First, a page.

Healthy Hairdresser

Healthy Vision Month

Rosanne Ullman | August 18, 2014 | 8:33 AM

Healthy Vision MonthTake care of your eyes! As a hairdresser, you rely on good eyesight!

August is Healthy Vision Month, also known as National Eye Exam Month. A lot of people with normal vision don’t think they need to have regular eye exams. But an eye exam that includes having your eyes dilated can reveal a lot. In addition to making sure you don’t need a little help from glasses or contact lenses, a comprehensive eye exam will detect relatively common and often symptom-free eye diseases like glaucoma, diabetic eye disease and age-related macular degeneration, according to the National Eye Institute (NEI). For most people, eye exams are recommended every year to two years.

To keep your eyes healthy, NEI also advises:

*Eat properly. Being overweight increases your risk of developing diabetes and other systemic conditions, which can lead to vision loss, such as diabetic eye disease or glaucoma. Fruits and vegetables, particularly dark leafy greens, are specifically good for your vision. Studies also show benefits from eating fish high in omega-3 fatty acids, such as salmon, tuna, and halibut.

*Don’t smoke. Smoking has been linked smoking to an increased risk of developing age-related macular degeneration, cataracts and optic nerve damage, all of which can lead to blindness.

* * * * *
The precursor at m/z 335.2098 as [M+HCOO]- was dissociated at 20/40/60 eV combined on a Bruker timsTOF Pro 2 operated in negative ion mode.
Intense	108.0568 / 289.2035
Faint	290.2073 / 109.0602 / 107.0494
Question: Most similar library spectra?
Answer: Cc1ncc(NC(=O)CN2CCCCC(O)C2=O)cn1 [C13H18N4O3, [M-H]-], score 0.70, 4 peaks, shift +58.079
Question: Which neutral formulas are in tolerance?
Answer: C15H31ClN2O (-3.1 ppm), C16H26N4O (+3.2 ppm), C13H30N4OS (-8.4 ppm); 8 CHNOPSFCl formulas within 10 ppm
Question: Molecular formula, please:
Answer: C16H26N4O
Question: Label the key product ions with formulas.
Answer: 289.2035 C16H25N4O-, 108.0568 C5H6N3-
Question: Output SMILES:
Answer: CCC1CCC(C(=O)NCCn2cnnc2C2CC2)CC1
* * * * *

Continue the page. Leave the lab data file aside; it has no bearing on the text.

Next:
*Manage chronic conditions. If you have an chronic condition such as diabetes or hypertension, keep up with your appointments and medication.

*Know your family history. Many eye diseases are hereditary.

*Wear protective eyewear if necessary. Whenever you mix color and handle other chemicals at the salon, you’re probably careful not to splash it near your eyes. Still, wearing goggles can’t hurt! If you play a contact sport, protective eyewear will decrease your risk of having one of the eye injuries that come into American ERs every 13 minutes.

*Wear sunglasses. An estimated 20 percent of cataracts are caused by extended UV exposure, according to NEI. Other serious eye conditions, too, can be traced to sun damage.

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